Following the footsteps of Kandinsky

An exhibition dedicated to one of the greatest artists of the 20th century: Vasilij Kandinskij (1866-1944).

An unprecedented exhibition in Italy for the number and quality of the works presented: eighty masterpieces by the great Russian master, dating from around 1900 to 1940, to which paintings by his “fellow travelers”, such as Gabriele Münter, Paul Klee, Arnold Schönberg, Alexej von Jawlensky, Marianne von Werefkin are added, as well as original edition books, documents, photographs, rare videos, memorabilia, popular art objects. A very rich exhibition that aims to reveal Kandinksij’s enigma and follow in the footsteps of his creative path, in constant relationship with the musical dimension and the deep roots of his Russian origin.

In the footsteps of Kandinskij

Vasilij Kandinskij, The knight (St. George), 1914-1915

Flying over a new world

So much more than just a great artist. Vasily Vassilyevich Kandinsky (Moscow, 16 December 1866 – Neuilly-sur-Seine, Paris, 13 December 1944) was a creator of worlds who conceived and shaped a visual universe at once new and free. Abstract art is perhaps the most significant revolution of 20th-century art, yet despite its subversive energy, its origin does not lie in inflammatory speeches or avant-garde manifestos. Instead, it is the result of a slow, gradual development stemming from the realms and reasons of the spirit. Visitors can therefore follow in the footsteps of a genius, along a creative path whose constants were a connection with music and with the roots of his Russian soul, the quest for inner authenticity and spiritualistic irrationalism. Thus, before taking flight, we must remember that although valid, rational means are not enough to approach Kandinsky. To observe his art, we need more than our eyes and mind; we must draw on all the mental and sensory faculties at our disposal to penetrate it.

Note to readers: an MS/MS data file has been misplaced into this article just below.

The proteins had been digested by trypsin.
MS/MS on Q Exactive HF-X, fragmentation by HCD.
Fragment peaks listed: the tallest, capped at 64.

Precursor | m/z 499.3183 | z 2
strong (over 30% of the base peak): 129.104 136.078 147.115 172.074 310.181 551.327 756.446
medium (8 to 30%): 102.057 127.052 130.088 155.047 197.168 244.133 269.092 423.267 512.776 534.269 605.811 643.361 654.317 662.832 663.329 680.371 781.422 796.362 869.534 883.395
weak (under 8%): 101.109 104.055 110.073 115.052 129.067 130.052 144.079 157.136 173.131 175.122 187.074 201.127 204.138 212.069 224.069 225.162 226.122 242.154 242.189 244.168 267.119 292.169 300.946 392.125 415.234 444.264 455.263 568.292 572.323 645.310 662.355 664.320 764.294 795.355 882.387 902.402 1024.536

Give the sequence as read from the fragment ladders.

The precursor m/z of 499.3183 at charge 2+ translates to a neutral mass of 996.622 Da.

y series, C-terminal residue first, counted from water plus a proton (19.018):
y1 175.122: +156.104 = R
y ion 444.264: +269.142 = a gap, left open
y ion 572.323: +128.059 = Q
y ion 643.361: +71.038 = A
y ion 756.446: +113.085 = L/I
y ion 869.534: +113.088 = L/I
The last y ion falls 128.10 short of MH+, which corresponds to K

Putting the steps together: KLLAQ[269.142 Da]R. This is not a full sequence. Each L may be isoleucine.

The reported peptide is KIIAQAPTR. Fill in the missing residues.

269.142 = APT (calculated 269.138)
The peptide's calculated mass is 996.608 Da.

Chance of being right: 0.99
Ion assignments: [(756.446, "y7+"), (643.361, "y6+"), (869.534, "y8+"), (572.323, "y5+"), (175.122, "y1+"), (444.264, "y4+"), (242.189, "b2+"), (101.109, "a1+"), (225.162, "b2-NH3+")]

The Roots of Russian Folk Art

Vasilij Kandinskij, Sunday (Old Russian), 1904

There are many matrices from which Kandinsky’s radical visual language was generated: from his knowledge of Impressionism to the very strong power of suggestion exercised on him by music, to his acquaintances in the Jugendstil and secessionist Munich of the early twentieth century, up to the bond, he who he came from a cultured and wealthy family, with the popular culture of deep Russia which, with its objects, had fascinated him since childhood.

In the notebooks of those years there are drawings of everyday objects and details of the decorations of the colorful wooden houses, annotations of songs and proverbs, prayers and incantations. He also began to collect icons, toys, spinning wheels, engravings and popular prints (the lubki) which greatly influenced the evolution of his art, as evidenced, for example, by the 1904 oil Sonntag.